I wasn’t very familiar with the term “middle grade” when I first started writing, but it didn’t take long to figure out that I like stories set in middle school. There’s a part of me that’s still that age, I think. It’s such a tough time in a kid’s life, when you are growing up whether you want to or not. I certainly never felt ready to grow up. I think I was the last girl in sixth grade to buy a bra! And that was only because my best friends basically forced me to. So it makes sense that I tend to revisit those times in my life, when I was learning how to be a friend, how to be a daughter, and how to be me. I love that middle grade stories always have a sense of wonder and adventure to them. We are in a golden age of middle grade literature for sure! Some recent recommendations from me: Love Like Sky by Leslie Youngblood, Just South of Home by Karen Strong, and Ultraball by Jeff Chen.

Thanks for those recommendations. What would you like readers to come away with after reading Every Missing Piece?

I hope that readers come away from Every Missing Piece with love in their hearts for flawed characters, because we all have flaws. I tend to write about grownups who have made bad choices. As a kid, it took me a while to learn that grownups can make mistakes, too. In this story, I explored the idea of what makes people good or bad quite a bit. Life is not always that simple. People are complicated, and they don’t fit neatly into boxes. Hopefully this story gives readers some food for thought, and they are excited to discuss it with their friends.

Can you give our readers who also write one of your best pieces of writing craft advice?

My favorite piece of writing advice is to be kind to yourself. As writers, we are encouraged to accept criticism of our work, and often that can lead to being super critical of ourselves all the time. When you are drafting, do your best to put your inner critic to bed. There will be time for analysis later. Drafting should be about exploration, so let your subconscious take you where you want to go and enjoy yourself!

Great advice! Would you like to tell us a little about the Everywhere Book Fest?

I was in the midst of cancelling my book tour when my friend Christina Soontornvat (A Wish in the Dark) asked me if I would like to help her and Ellen Oh (The Dragon Egg Princess) create a digital book festival in place of Covid closures. I wasn’t doing anything at the time, so I said yes! LOL. We had no idea that Everywhere Book Fest would grow to be such a signficant event in the publishing world, but I’m so happy that viewers found the sense of community and celebration that we were hoping for. If you missed the festival, all of our content is still available on our website and Youtube page!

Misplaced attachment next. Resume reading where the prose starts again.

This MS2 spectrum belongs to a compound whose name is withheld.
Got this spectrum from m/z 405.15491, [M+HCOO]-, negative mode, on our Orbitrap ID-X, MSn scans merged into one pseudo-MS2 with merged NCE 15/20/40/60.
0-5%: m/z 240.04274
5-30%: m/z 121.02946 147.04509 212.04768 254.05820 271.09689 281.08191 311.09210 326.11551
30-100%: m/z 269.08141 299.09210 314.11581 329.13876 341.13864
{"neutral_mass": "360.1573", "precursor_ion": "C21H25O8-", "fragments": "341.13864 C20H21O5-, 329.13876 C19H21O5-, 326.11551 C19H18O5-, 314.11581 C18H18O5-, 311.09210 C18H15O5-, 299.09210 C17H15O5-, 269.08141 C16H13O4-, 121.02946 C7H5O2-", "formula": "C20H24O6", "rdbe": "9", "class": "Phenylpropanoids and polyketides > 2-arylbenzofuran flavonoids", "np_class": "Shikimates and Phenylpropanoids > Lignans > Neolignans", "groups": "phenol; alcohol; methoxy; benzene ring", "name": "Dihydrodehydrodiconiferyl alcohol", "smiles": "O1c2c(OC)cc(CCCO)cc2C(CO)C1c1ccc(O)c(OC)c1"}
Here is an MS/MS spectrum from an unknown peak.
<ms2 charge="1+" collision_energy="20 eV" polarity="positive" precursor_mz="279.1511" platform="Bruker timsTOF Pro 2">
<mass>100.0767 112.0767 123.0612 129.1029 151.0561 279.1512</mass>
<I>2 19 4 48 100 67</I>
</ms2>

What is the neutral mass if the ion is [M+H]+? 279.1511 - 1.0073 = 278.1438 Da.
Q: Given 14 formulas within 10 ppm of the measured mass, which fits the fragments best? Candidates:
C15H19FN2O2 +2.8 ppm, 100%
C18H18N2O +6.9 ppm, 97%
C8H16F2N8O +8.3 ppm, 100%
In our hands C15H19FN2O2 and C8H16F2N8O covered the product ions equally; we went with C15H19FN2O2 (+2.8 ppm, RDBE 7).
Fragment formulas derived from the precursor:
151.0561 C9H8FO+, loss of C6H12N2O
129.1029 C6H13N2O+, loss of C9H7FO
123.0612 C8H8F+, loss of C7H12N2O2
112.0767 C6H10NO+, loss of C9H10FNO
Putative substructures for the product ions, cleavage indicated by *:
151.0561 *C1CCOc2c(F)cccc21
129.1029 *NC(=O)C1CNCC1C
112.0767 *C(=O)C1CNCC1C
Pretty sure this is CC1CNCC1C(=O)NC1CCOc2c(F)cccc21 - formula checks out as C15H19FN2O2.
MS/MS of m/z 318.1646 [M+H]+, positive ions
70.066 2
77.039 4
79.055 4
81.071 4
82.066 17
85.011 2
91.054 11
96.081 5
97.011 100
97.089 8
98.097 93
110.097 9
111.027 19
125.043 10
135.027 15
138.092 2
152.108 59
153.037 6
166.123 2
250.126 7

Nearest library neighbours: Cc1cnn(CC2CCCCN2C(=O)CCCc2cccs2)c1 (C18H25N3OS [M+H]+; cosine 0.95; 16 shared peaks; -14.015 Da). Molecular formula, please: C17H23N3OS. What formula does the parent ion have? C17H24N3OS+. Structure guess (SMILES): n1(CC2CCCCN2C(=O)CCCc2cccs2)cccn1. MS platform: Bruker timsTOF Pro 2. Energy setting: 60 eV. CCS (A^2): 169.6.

Thanks, Melanie, for a great interview!

To get to the Everywhere Book Fest Youtube Page, click here.

To order a signed copy of Every Missing Piece, click here.

And don’t forget to comment for a chance to win a copy of Every Missing Piece.

New School Blues

CountingThyme

Moving is always a challenge, especially when it involves a new school. Take it from this shy girl who went to three different kindergartens alone and moved more times than she cares to count. Whether it’s a new town or making the leap from elementary to middle school, here are some books to make life easier in the great unknown of a new home.

COUNTING THYME by Melanie Conklin (Putnam 2016) When eleven-year-old Thyme Owens’ little brother, Val, is accepted into a new cancer drug trial, it’s just the second chance that he needs. But it also means the Owens family has to move to New York, thousands of miles away from Thyme’s best friend and everything she knows and loves. The island of Manhattan doesn’t exactly inspire new beginnings, but Thyme tries to embrace the change for what it is: temporary.

After Val’s treatment shows real promise and Mr. Owens accepts a full-time position in the city, Thyme has to face the frightening possibility that the move to New York is permanent. Thyme loves her brother, and knows the trial could save his life—she’d give anything for him to be well—but she still wants to go home, although the guilt of not wanting to stay is agonizing. She finds herself even more mixed up when her heart feels the tug of new friends, a first crush, and even a crotchety neighbor and his sweet whistling bird. All Thyme can do is count the minutes, the hours, and days, and hope time can bring both a miracle for Val and a way back home.

With equal parts heart and humor, Melanie Conklin’s debut is a courageous and charming story of love and family—and what it means to be counted.